OPASCOR also purchased additional equipment such as forklifts and rubber-tired gantries with higher-stacking capability. With the new equipment, CIP was able to stack 8,948 TEUs on February 5, compared with 7,707 TEUs previously. As of February 9, yard utilization has gone down to 80%.
Meanwhile, around 17 trucks had been bought and 30 trailers are currently operational.
More off-dock container yards near the port are being proposed since existing ones are far and trucks going to and from the port and the yards usually go through heavy traffic.
Page said CIP is currently holding up with some of the short-term solutions in place, but noted that “OK is not enough; we should be (doing) really good.”
Other proposed measures
Page called for the decentralization of authority from Manila. Some projects stalled due to the need for clearance or approval from the Manila head office include the CIP’s expansion (requires clearance from the BOC head office to declare it within the Customs zone and to comply with the procurement law); and the CIP dredging project (needs approval from the Department of Transportation and Communications in Manila).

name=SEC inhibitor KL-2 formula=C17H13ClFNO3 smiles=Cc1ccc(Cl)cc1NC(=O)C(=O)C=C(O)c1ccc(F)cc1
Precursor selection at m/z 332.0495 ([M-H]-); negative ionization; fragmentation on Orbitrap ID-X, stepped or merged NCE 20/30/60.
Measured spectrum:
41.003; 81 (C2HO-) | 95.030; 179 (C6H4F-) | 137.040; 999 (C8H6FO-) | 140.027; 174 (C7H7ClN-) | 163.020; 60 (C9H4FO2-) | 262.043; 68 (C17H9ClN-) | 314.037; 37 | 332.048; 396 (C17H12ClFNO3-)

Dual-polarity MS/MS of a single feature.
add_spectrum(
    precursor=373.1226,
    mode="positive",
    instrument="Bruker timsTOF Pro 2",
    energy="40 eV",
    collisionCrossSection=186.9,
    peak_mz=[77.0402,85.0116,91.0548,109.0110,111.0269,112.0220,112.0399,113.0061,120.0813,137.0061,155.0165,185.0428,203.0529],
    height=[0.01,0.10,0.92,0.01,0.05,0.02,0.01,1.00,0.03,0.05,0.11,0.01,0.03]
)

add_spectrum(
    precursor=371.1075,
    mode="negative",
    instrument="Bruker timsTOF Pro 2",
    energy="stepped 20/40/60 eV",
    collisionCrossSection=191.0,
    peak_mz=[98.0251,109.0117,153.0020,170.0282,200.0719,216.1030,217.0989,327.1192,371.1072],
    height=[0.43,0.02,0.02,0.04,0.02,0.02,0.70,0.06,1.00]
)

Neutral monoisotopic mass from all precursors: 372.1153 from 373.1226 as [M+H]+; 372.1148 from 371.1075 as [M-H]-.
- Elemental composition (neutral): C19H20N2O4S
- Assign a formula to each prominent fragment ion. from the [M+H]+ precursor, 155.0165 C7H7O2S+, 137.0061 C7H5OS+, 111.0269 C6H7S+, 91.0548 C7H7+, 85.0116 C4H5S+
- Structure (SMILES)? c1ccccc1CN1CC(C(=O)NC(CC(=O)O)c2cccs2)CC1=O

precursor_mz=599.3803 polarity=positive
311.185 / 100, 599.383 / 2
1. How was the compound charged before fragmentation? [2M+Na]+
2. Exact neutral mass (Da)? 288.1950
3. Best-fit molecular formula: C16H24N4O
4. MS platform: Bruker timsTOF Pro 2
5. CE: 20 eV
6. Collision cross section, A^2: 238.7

The long-overdue new Cebu International Terminal, which has been on the drawing board since the 1980s, is still undergoing feasibility study by a Korean firm. Other feasibility studies on the project have previously been conducted but apparently came to naught.
Transport Undersecretary Julianito Bucayan, who was the keynote speaker at the Philippine Ports and Shipping Conference, said the current study will take three months to complete and will determine the location and costs of the new port.
Last year, CPA told PortCalls that the Cebu Port Commission, which Bucayan chairs, is just awaiting official development assistance to be able to transfer the international container terminal to Tayug, Consolacion in Cebu. Bucayan said Tayug is one of the sites being considered for the new port. – Roumina Pablo